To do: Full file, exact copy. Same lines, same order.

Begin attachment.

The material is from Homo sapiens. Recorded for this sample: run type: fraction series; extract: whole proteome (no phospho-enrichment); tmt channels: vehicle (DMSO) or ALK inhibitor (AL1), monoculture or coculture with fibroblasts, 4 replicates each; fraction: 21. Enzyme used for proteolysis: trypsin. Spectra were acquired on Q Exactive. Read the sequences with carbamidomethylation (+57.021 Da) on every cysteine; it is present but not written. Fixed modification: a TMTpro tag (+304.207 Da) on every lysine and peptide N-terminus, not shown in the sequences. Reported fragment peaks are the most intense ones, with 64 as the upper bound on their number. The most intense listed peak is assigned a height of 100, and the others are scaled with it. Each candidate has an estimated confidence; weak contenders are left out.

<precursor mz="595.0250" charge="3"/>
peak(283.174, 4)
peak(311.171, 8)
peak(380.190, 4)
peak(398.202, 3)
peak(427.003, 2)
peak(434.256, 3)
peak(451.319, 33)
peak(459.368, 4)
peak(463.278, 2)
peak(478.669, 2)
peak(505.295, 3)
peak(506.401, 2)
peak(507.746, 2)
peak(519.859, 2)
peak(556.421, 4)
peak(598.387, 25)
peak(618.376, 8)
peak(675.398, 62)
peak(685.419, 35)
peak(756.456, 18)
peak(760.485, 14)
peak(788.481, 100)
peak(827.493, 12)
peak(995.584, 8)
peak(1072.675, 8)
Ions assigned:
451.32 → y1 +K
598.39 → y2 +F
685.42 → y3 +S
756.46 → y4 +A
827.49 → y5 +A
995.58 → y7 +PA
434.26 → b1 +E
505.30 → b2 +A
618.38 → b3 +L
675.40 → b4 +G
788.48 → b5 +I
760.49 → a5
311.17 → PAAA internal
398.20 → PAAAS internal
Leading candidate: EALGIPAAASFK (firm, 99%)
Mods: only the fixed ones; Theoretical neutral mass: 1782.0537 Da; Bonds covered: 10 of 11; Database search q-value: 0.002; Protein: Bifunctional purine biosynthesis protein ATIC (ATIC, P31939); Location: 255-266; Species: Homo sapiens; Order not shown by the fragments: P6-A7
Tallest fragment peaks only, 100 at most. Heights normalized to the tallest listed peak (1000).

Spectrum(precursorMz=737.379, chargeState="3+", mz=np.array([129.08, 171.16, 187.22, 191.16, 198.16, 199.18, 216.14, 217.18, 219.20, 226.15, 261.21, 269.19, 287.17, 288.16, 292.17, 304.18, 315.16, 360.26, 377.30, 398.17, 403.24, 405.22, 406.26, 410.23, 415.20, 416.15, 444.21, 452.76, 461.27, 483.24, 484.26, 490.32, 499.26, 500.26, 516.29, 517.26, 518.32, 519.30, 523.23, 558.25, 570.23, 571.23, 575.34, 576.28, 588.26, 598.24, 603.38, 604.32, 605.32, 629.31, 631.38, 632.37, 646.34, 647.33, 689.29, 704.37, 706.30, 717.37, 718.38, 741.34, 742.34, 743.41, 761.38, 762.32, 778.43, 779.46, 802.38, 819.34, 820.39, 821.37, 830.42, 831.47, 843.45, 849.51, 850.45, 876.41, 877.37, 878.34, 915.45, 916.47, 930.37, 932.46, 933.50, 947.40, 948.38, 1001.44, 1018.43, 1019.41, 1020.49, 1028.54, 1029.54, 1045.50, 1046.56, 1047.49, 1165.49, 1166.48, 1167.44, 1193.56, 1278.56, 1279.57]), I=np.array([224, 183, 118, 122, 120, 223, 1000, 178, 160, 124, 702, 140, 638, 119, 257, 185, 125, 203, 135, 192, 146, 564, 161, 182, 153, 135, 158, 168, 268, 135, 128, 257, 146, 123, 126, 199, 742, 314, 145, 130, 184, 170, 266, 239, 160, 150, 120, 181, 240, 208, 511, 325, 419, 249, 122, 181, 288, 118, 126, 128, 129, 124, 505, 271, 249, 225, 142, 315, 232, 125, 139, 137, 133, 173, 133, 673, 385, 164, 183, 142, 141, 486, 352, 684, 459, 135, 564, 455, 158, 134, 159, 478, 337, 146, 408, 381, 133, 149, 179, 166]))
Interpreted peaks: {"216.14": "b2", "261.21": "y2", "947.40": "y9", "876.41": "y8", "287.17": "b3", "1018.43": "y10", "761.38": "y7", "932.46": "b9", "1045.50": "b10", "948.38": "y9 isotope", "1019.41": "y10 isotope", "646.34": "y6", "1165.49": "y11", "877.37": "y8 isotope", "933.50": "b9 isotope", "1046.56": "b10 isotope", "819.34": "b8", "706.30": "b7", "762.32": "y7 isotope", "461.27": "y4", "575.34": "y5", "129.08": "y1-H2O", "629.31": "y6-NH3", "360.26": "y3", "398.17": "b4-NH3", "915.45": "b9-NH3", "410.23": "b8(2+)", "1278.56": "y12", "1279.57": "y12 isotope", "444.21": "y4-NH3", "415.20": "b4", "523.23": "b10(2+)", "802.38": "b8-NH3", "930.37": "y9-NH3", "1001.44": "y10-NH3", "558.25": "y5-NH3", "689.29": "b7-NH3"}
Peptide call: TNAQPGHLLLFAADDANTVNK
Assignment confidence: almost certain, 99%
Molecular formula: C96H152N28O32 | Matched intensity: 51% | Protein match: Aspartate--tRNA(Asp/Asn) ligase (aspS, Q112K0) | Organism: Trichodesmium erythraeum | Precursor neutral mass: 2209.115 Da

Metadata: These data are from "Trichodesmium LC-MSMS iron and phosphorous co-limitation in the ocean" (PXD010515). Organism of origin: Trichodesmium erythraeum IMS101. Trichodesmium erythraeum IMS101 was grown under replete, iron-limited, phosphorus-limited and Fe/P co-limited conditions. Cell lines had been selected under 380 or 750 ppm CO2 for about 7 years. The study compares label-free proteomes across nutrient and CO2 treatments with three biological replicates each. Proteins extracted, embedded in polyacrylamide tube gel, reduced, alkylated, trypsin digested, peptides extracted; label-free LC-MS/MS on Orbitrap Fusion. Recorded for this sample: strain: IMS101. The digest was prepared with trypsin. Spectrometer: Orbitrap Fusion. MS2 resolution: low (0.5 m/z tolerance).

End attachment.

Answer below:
The material is from Homo sapiens. Recorded for this sample: run type: fraction series; extract: whole proteome (no phospho-enrichment); tmt channels: vehicle (DMSO) or ALK inhibitor (AL1), monoculture or coculture with fibroblasts, 4 replicates each; fraction: 21. Enzyme used for proteolysis: trypsin. Spectra were acquired on Q Exactive. Read the sequences with carbamidomethylation (+57.021 Da) on every cysteine; it is present but not written. Fixed modification: a TMTpro tag (+304.207 Da) on every lysine and peptide N-terminus, not shown in the sequences. Reported fragment peaks are the most intense ones, with 64 as the upper bound on their number. The most intense listed peak is assigned a height of 100, and the others are scaled with it. Each candidate has an estimated confidence; weak contenders are left out.

<precursor mz="595.0250" charge="3"/>
peak(283.174, 4)
peak(311.171, 8)
peak(380.190, 4)
peak(398.202, 3)
peak(427.003, 2)
peak(434.256, 3)
peak(451.319, 33)
peak(459.368, 4)
peak(463.278, 2)
peak(478.669, 2)
peak(505.295, 3)
peak(506.401, 2)
peak(507.746, 2)
peak(519.859, 2)
peak(556.421, 4)
peak(598.387, 25)
peak(618.376, 8)
peak(675.398, 62)
peak(685.419, 35)
peak(756.456, 18)
peak(760.485, 14)
peak(788.481, 100)
peak(827.493, 12)
peak(995.584, 8)
peak(1072.675, 8)
Ions assigned:
451.32 → y1 +K
598.39 → y2 +F
685.42 → y3 +S
756.46 → y4 +A
827.49 → y5 +A
995.58 → y7 +PA
434.26 → b1 +E
505.30 → b2 +A
618.38 → b3 +L
675.40 → b4 +G
788.48 → b5 +I
760.49 → a5
311.17 → PAAA internal
398.20 → PAAAS internal
Leading candidate: EALGIPAAASFK (firm, 99%)
Mods: only the fixed ones; Theoretical neutral mass: 1782.0537 Da; Bonds covered: 10 of 11; Database search q-value: 0.002; Protein: Bifunctional purine biosynthesis protein ATIC (ATIC, P31939); Location: 255-266; Species: Homo sapiens; Order not shown by the fragments: P6-A7
Tallest fragment peaks only, 100 at most. Heights normalized to the tallest listed peak (1000).

Spectrum(precursorMz=737.379, chargeState="3+", mz=np.array([129.08, 171.16, 187.22, 191.16, 198.16, 199.18, 216.14, 217.18, 219.20, 226.15, 261.21, 269.19, 287.17, 288.16, 292.17, 304.18, 315.16, 360.26, 377.30, 398.17, 403.24, 405.22, 406.26, 410.23, 415.20, 416.15, 444.21, 452.76, 461.27, 483.24, 484.26, 490.32, 499.26, 500.26, 516.29, 517.26, 518.32, 519.30, 523.23, 558.25, 570.23, 571.23, 575.34, 576.28, 588.26, 598.24, 603.38, 604.32, 605.32, 629.31, 631.38, 632.37, 646.34, 647.33, 689.29, 704.37, 706.30, 717.37, 718.38, 741.34, 742.34, 743.41, 761.38, 762.32, 778.43, 779.46, 802.38, 819.34, 820.39, 821.37, 830.42, 831.47, 843.45, 849.51, 850.45, 876.41, 877.37, 878.34, 915.45, 916.47, 930.37, 932.46, 933.50, 947.40, 948.38, 1001.44, 1018.43, 1019.41, 1020.49, 1028.54, 1029.54, 1045.50, 1046.56, 1047.49, 1165.49, 1166.48, 1167.44, 1193.56, 1278.56, 1279.57]), I=np.array([224, 183, 118, 122, 120, 223, 1000, 178, 160, 124, 702, 140, 638, 119, 257, 185, 125, 203, 135, 192, 146, 564, 161, 182, 153, 135, 158, 168, 268, 135, 128, 257, 146, 123, 126, 199, 742, 314, 145, 130, 184, 170, 266, 239, 160, 150, 120, 181, 240, 208, 511, 325, 419, 249, 122, 181, 288, 118, 126, 128, 129, 124, 505, 271, 249, 225, 142, 315, 232, 125, 139, 137, 133, 173, 133, 673, 385, 164, 183, 142, 141, 486, 352, 684, 459, 135, 564, 455, 158, 134, 159, 478, 337, 146, 408, 381, 133, 149, 179, 166]))
Interpreted peaks: {"216.14": "b2", "261.21": "y2", "947.40": "y9", "876.41": "y8", "287.17": "b3", "1018.43": "y10", "761.38": "y7", "932.46": "b9", "1045.50": "b10", "948.38": "y9 isotope", "1019.41": "y10 isotope", "646.34": "y6", "1165.49": "y11", "877.37": "y8 isotope", "933.50": "b9 isotope", "1046.56": "b10 isotope", "819.34": "b8", "706.30": "b7", "762.32": "y7 isotope", "461.27": "y4", "575.34": "y5", "129.08": "y1-H2O", "629.31": "y6-NH3", "360.26": "y3", "398.17": "b4-NH3", "915.45": "b9-NH3", "410.23": "b8(2+)", "1278.56": "y12", "1279.57": "y12 isotope", "444.21": "y4-NH3", "415.20": "b4", "523.23": "b10(2+)", "802.38": "b8-NH3", "930.37": "y9-NH3", "1001.44": "y10-NH3", "558.25": "y5-NH3", "689.29": "b7-NH3"}
Peptide call: TNAQPGHLLLFAADDANTVNK
Assignment confidence: almost certain, 99%
Molecular formula: C96H152N28O32 | Matched intensity: 51% | Protein match: Aspartate--tRNA(Asp/Asn) ligase (aspS, Q112K0) | Organism: Trichodesmium erythraeum | Precursor neutral mass: 2209.115 Da

Metadata: These data are from "Trichodesmium LC-MSMS iron and phosphorous co-limitation in the ocean" (PXD010515). Organism of origin: Trichodesmium erythraeum IMS101. Trichodesmium erythraeum IMS101 was grown under replete, iron-limited, phosphorus-limited and Fe/P co-limited conditions. Cell lines had been selected under 380 or 750 ppm CO2 for about 7 years. The study compares label-free proteomes across nutrient and CO2 treatments with three biological replicates each. Proteins extracted, embedded in polyacrylamide tube gel, reduced, alkylated, trypsin digested, peptides extracted; label-free LC-MS/MS on Orbitrap Fusion. Recorded for this sample: strain: IMS101. The digest was prepared with trypsin. Spectrometer: Orbitrap Fusion. MS2 resolution: low (0.5 m/z tolerance).